Getting Started

In my case, I had 1.85 metres long by 1.82 metres wide to play with and just enough room to stand up, so planning a space that is comfortable to live in yet has plenty of room for storage took a lot of careful planning. I wanted a space that gave me the room to cook, sleep, relax & clean as well as having plenty of storage for my clothing, equipment, food plus other items.

I decided on the Mercedes Sprinter MWB as I think this will tick all the boxes when it comes to space, as well as being a very solid reliable van, trusted by thousands all over the world.

When it came to planning the interior build of the van, I took a lot of time to design a space that would work well with the minimal space I have. I need to be able to fit in all the requirements required to live and travel comfortably as well as having a space that will give me room and will not give me the feeling as if everything will get on top of me.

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First things first – where do I put the washroom?

As the side door is on the left side of my van, I will be having the cook area on the opposite (right hand side) side as this side gives me one long continuous wall to build the large one piece unit that will combined the kitchen, wardrobe, gas box and storage. This by design only leaves the left side towards the rear of the van to install the washroom.

Also, fitting it here will give me enough room in front of the washroom to install the rock and roll bed. So now I know where I will be building the washroom, now I need to do some exact planning.

When it came to planning a functional washroom, I would need a space that would give me enough room to wash comfortably, fit in a toilet as well as not take too much room inside the van meant planning it to the exact millimeter.

The first item I bought for the van was the toilet. I had to choose the exact model of toilet I was going to install inside the washroom as these sizes are exact so all the sizes for the washroom was based on the width of the toilet.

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Side Unit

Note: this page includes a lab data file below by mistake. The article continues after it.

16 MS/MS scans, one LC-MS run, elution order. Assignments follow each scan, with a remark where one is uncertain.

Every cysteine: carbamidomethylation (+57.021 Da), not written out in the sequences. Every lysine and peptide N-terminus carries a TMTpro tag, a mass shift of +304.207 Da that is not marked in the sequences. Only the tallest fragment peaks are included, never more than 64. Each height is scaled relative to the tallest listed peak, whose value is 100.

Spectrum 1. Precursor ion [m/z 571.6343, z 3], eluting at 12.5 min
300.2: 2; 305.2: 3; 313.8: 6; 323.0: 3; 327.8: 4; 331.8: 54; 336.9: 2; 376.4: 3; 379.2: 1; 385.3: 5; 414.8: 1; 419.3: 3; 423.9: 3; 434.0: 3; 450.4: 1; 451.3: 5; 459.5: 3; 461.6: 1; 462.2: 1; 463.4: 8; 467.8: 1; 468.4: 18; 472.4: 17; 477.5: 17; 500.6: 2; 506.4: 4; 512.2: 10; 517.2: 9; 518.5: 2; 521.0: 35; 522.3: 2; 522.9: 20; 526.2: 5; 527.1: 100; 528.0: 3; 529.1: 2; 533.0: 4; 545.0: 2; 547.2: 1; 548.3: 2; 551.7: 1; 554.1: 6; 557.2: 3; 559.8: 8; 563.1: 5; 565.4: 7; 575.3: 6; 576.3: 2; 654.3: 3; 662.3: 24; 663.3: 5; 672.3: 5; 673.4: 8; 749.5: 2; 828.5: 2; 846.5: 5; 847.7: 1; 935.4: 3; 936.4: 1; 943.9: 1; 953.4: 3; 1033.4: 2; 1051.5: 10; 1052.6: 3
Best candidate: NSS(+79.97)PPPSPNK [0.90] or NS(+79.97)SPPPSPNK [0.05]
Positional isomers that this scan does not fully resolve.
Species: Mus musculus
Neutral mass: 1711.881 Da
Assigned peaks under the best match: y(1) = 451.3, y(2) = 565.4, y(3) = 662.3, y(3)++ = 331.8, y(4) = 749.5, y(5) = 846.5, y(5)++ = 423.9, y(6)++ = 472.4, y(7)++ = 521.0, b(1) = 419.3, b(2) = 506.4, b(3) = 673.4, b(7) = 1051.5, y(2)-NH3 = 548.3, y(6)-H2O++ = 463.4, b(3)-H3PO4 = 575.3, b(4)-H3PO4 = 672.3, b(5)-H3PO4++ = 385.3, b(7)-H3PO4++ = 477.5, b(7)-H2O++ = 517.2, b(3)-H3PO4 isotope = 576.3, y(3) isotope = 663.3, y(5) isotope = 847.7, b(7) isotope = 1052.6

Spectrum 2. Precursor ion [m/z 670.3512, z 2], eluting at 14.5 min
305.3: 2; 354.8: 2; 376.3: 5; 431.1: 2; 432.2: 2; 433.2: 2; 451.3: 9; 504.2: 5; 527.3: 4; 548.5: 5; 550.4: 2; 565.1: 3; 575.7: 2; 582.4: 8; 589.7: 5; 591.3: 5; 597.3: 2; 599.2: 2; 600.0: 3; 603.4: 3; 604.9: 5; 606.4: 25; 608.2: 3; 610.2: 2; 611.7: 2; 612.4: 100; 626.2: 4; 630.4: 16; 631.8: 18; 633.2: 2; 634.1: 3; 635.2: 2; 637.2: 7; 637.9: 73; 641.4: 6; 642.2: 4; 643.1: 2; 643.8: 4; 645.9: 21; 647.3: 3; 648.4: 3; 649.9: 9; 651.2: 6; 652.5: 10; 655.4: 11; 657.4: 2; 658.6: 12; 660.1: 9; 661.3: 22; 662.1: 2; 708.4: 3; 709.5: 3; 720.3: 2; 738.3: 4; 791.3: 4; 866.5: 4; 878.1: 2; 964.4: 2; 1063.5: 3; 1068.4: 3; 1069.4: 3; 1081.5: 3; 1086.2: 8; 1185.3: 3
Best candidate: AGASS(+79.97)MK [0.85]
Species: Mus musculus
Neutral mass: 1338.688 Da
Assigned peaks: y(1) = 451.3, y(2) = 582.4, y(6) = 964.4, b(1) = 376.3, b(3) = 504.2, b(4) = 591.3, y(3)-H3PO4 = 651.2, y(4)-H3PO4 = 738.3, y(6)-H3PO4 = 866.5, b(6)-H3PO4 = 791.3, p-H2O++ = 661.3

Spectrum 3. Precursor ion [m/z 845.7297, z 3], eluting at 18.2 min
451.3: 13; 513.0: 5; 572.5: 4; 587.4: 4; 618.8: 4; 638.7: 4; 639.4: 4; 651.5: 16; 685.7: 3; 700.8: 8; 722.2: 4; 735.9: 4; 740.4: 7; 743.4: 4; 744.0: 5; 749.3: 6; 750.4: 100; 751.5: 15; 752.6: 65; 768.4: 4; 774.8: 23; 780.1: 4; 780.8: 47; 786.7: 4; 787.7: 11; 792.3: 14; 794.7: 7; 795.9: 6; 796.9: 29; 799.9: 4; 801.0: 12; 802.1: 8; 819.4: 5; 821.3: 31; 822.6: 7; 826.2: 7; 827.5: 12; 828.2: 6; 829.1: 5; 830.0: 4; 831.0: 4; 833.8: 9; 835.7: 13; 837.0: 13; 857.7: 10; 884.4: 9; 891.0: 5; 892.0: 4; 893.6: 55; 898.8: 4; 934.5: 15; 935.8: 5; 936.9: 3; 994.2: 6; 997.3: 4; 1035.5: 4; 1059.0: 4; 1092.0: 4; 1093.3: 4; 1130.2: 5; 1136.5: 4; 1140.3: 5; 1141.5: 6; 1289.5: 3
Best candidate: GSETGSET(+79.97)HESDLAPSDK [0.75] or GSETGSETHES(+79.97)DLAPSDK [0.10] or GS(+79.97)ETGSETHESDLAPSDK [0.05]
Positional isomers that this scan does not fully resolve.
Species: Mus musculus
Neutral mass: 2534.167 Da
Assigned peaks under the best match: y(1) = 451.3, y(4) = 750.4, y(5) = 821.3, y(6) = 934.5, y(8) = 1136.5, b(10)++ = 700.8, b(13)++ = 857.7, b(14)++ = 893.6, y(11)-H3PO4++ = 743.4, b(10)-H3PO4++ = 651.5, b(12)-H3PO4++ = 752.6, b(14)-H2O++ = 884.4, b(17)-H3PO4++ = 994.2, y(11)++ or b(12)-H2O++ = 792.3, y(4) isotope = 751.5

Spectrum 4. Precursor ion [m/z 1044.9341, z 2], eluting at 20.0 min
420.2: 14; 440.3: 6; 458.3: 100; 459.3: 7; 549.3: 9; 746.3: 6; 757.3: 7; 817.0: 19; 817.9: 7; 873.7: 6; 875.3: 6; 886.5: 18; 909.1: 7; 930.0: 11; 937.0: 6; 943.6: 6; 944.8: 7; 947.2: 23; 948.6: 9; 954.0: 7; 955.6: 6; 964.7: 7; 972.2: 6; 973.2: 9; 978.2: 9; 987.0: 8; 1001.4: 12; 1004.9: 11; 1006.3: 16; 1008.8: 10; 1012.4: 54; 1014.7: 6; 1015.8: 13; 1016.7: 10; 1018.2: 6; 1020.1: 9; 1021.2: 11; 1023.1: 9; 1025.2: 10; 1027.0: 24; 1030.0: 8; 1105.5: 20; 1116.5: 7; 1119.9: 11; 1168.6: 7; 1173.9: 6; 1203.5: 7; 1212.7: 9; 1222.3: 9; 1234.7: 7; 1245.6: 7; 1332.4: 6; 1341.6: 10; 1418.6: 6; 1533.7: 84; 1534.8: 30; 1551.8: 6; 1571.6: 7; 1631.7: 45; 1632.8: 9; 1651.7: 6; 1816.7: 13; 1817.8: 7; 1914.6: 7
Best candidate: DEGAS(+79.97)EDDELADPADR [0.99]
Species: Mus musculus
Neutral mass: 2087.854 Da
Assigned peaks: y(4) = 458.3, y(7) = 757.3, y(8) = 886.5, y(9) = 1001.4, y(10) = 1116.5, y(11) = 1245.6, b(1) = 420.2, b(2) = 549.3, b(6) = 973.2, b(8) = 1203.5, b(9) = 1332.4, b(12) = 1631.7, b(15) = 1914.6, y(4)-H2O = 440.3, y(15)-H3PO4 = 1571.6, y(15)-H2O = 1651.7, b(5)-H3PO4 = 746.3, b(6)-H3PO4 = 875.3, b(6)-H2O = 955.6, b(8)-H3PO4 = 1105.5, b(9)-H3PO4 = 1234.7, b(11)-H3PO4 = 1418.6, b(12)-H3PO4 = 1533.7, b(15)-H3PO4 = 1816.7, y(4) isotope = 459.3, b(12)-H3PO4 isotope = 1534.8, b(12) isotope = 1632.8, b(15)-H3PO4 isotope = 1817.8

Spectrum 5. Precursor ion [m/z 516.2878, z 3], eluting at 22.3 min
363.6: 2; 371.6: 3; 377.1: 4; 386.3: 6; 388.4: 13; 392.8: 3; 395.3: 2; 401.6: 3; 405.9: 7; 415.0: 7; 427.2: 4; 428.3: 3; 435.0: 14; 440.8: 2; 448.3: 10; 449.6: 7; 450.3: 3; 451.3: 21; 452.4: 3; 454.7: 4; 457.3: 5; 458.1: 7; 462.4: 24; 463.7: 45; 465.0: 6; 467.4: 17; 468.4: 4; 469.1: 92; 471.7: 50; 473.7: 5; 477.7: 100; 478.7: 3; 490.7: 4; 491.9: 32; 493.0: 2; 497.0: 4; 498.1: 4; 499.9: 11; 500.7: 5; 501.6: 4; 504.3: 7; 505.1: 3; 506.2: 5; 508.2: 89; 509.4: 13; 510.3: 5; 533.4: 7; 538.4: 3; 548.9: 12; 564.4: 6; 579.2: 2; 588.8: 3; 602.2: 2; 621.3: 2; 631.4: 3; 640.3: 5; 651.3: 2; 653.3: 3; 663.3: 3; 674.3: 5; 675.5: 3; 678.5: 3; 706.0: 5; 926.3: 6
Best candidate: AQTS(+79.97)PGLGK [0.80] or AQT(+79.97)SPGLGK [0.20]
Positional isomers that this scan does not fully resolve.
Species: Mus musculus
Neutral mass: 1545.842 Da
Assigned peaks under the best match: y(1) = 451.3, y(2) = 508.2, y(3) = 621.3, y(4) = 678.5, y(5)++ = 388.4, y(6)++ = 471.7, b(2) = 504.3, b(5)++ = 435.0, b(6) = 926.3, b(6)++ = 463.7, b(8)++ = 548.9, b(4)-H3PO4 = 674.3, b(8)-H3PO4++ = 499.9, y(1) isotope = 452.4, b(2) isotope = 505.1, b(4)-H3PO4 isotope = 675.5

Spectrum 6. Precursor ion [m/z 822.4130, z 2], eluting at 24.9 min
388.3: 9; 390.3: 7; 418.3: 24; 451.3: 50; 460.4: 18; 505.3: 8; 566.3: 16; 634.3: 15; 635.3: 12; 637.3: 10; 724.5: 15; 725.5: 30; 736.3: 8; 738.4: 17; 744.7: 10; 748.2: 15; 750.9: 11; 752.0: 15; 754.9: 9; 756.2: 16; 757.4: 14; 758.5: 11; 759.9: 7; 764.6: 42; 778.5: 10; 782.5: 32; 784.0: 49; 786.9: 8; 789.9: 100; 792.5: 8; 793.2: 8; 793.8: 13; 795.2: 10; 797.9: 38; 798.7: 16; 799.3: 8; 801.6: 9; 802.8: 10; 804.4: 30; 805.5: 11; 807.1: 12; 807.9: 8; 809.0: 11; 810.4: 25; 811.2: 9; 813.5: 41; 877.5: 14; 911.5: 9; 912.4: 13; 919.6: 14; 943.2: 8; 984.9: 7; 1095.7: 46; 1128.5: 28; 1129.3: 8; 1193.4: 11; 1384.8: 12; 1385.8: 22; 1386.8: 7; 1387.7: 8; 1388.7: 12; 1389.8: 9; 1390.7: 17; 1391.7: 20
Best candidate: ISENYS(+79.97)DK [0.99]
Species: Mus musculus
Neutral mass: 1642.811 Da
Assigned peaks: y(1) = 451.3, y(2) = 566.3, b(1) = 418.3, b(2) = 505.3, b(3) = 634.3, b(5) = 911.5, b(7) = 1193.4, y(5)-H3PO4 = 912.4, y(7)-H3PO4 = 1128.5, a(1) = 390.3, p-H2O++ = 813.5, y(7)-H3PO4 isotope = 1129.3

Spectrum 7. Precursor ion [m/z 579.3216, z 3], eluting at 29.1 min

Now I know where I will be installing the washroom, this leaves the planning of the side unit. I decided I will build one continuous unit that would stretch along the whole wall starting just from behind the driver’s seat to the rear door.

Doing it this way would give me a nice clean look as well as less work as I can combine all the units into one.


The kitchen I built it just wide enough to fit a full size sink with room for 2 gas hobs. I also built in 2 unit’s underneath that would then house a fridge + extra storage room.


The wardrobe is large enough to fit in quite a lot of clothing as well as shoes.

Electric Box

Below the wardrobe is where I have housed the electric cupboard. In here, I house both the leisure batteries as well as the 240v inverter and the fuse box.

2 Large Shelf’s

Further on towards the rear of the van I installed 2 large shelves. The top shelf is used to store all the bedding and the bottom shelf neatly fits the laundry basket.

Gas Box

At the very rear is an accessible door that you can get to from the back of the van when the rear doors are open. In here I have housed the refillable gas tank as well as the LPG water heater above and just enough room to store a few tools too.

3 Storage Crates

Above the wardrobe, 2 shelves and gas box I built 3 wooden crates that are fully removable. I use these to store food and other items.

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Planning Tips!

When you first set out designing the perfect interior of the van, you can use the good old fashioned way of pen and paper or use cad software. There are quite a few good programs out there that you can use completely free.